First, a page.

There’s one other setting you can adjust if necessary: ISO. ISO, in simple terms, brightens or darkens your photos. As you increase ISO, your photos get brighter, and as you criticize ISO, they get darker. This makes ISO a very useful setting in dark environments, such as dimly lit basements and attics. However, increasing ISO to brighten your shots does come with a consequence: noise. Noise is that grainy look that sometimes appears in some photos. Ever notice how cell phone pics you take in dark areas end up looking super grainy? Well since your phone can’t adjust aperture and shutter speed like a true camera can, it compensates by increasing ISO. The resulting photos are of poor quality. For that reason, you should only increase ISO once you’ve maximized your adjustments to shutter speed and aperture. If lowering your shutter speed any more would result in image blurring, it’s time to adjust ISO.

 

Alright, guys, those are the basics. Remember, good photos are about composition, lighting, and camera settings. Get used to your equipment and practice, practice, practice. With some experimentation, and a bit of experience and patience, you’ll be taking great pictures for your website and social media pages in no time. Speaking of social media, be sure to follow us on Facebook and Instagram, and subscribe to our YouTube channel for more great junk removal business tips. If there’s something you’d like us to cover, or a question you want answered, be sure to leave it in the comments below.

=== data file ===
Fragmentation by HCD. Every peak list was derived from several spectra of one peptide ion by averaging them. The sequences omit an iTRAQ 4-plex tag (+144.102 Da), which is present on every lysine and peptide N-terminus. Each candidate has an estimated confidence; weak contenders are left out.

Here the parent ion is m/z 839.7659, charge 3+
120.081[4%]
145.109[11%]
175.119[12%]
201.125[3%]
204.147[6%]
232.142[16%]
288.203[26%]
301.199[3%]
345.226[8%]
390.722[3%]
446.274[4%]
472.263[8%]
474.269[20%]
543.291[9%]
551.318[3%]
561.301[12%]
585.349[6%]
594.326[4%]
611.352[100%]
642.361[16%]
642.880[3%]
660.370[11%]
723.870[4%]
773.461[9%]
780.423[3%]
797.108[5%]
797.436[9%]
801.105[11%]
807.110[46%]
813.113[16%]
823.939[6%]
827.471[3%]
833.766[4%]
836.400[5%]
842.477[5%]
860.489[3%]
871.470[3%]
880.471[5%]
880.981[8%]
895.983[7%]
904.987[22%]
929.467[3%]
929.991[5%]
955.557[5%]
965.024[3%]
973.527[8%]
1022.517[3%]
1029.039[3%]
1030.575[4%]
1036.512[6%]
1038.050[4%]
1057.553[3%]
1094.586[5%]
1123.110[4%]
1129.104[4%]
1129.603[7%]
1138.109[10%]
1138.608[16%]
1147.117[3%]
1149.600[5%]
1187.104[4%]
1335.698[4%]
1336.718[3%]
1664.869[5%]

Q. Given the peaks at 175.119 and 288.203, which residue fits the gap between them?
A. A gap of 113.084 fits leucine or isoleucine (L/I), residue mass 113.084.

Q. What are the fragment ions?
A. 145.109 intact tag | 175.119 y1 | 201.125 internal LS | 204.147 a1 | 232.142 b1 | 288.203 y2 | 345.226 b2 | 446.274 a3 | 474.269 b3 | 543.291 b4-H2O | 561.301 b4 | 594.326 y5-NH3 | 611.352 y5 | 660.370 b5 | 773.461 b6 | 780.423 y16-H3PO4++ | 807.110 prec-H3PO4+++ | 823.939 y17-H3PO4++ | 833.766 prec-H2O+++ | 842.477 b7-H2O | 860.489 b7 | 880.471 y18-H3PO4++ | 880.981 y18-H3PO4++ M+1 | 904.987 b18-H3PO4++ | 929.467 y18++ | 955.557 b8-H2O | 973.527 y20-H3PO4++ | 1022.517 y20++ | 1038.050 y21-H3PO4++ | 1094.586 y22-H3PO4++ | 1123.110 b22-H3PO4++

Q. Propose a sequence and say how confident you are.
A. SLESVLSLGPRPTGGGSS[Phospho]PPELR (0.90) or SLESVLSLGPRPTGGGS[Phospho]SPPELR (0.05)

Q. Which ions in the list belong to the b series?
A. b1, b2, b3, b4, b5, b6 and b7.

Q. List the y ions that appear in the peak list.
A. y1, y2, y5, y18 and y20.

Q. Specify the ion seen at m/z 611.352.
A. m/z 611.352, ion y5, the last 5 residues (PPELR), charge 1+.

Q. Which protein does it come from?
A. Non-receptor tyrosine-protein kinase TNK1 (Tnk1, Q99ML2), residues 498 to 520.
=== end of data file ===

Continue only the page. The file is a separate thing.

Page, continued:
Thanks, everybody. If you like this video, please give us a Like and Subscribe to our channel. Now get out there, get shooting, and get those pictures posted.